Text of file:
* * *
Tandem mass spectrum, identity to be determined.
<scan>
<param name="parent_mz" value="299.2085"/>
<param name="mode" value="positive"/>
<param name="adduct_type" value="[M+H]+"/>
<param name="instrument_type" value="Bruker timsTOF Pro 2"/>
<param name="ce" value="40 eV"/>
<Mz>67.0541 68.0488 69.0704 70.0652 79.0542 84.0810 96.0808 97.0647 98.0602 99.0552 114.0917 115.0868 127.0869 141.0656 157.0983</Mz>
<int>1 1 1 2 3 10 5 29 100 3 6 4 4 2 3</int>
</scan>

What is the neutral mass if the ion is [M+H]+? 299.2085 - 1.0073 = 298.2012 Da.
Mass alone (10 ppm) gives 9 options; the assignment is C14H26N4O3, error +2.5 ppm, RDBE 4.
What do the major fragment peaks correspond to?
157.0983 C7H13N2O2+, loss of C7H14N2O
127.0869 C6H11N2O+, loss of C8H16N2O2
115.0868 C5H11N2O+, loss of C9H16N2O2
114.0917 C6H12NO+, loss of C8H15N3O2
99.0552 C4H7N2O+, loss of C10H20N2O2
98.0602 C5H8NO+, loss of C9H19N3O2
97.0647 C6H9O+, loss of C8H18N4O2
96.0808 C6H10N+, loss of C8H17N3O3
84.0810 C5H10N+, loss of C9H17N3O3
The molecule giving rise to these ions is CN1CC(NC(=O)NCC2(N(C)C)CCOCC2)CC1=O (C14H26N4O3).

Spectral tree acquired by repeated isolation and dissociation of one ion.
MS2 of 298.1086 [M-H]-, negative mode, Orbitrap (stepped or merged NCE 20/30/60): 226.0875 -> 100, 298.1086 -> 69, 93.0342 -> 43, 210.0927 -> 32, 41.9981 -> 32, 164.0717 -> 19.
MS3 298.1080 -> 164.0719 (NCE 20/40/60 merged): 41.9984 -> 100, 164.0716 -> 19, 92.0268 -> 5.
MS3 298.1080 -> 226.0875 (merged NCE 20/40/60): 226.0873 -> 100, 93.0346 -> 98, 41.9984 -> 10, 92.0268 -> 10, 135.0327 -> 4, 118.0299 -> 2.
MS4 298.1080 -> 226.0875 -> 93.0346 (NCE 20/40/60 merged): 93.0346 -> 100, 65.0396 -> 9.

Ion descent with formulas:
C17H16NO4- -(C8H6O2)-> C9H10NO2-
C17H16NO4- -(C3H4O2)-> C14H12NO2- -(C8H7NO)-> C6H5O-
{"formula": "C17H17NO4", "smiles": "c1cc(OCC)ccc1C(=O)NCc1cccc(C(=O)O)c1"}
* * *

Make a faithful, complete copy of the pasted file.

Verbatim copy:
Tandem mass spectrum, identity to be determined.
<scan>
<param name="parent_mz" value="299.2085"/>
<param name="mode" value="positive"/>
<param name="adduct_type" value="[M+H]+"/>
<param name="instrument_type" value="Bruker timsTOF Pro 2"/>
<param name="ce" value="40 eV"/>
<Mz>67.0541 68.0488 69.0704 70.0652 79.0542 84.0810 96.0808 97.0647 98.0602 99.0552 114.0917 115.0868 127.0869 141.0656 157.0983</Mz>
<int>1 1 1 2 3 10 5 29 100 3 6 4 4 2 3</int>
</scan>

What is the neutral mass if the ion is [M+H]+? 299.2085 - 1.0073 = 298.2012 Da.
Mass alone (10 ppm) gives 9 options; the assignment is C14H26N4O3, error +2.5 ppm, RDBE 4.
What do the major fragment peaks correspond to?
157.0983 C7H13N2O2+, loss of C7H14N2O
127.0869 C6H11N2O+, loss of C8H16N2O2
115.0868 C5H11N2O+, loss of C9H16N2O2
114.0917 C6H12NO+, loss of C8H15N3O2
99.0552 C4H7N2O+, loss of C10H20N2O2
98.0602 C5H8NO+, loss of C9H19N3O2
97.0647 C6H9O+, loss of C8H18N4O2
96.0808 C6H10N+, loss of C8H17N3O3
84.0810 C5H10N+, loss of C9H17N3O3
The molecule giving rise to these ions is CN1CC(NC(=O)NCC2(N(C)C)CCOCC2)CC1=O (C14H26N4O3).

Spectral tree acquired by repeated isolation and dissociation of one ion.
MS2 of 298.1086 [M-H]-, negative mode, Orbitrap (stepped or merged NCE 20/30/60): 226.0875 -> 100, 298.1086 -> 69, 93.0342 -> 43, 210.0927 -> 32, 41.9981 -> 32, 164.0717 -> 19.
MS3 298.1080 -> 164.0719 (NCE 20/40/60 merged): 41.9984 -> 100, 164.0716 -> 19, 92.0268 -> 5.
MS3 298.1080 -> 226.0875 (merged NCE 20/40/60): 226.0873 -> 100, 93.0346 -> 98, 41.9984 -> 10, 92.0268 -> 10, 135.0327 -> 4, 118.0299 -> 2.
MS4 298.1080 -> 226.0875 -> 93.0346 (NCE 20/40/60 merged): 93.0346 -> 100, 65.0396 -> 9.

Ion descent with formulas:
C17H16NO4- -(C8H6O2)-> C9H10NO2-
C17H16NO4- -(C3H4O2)-> C14H12NO2- -(C8H7NO)-> C6H5O-
{"formula": "C17H17NO4", "smiles": "c1cc(OCC)ccc1C(=O)NCc1cccc(C(=O)O)c1"}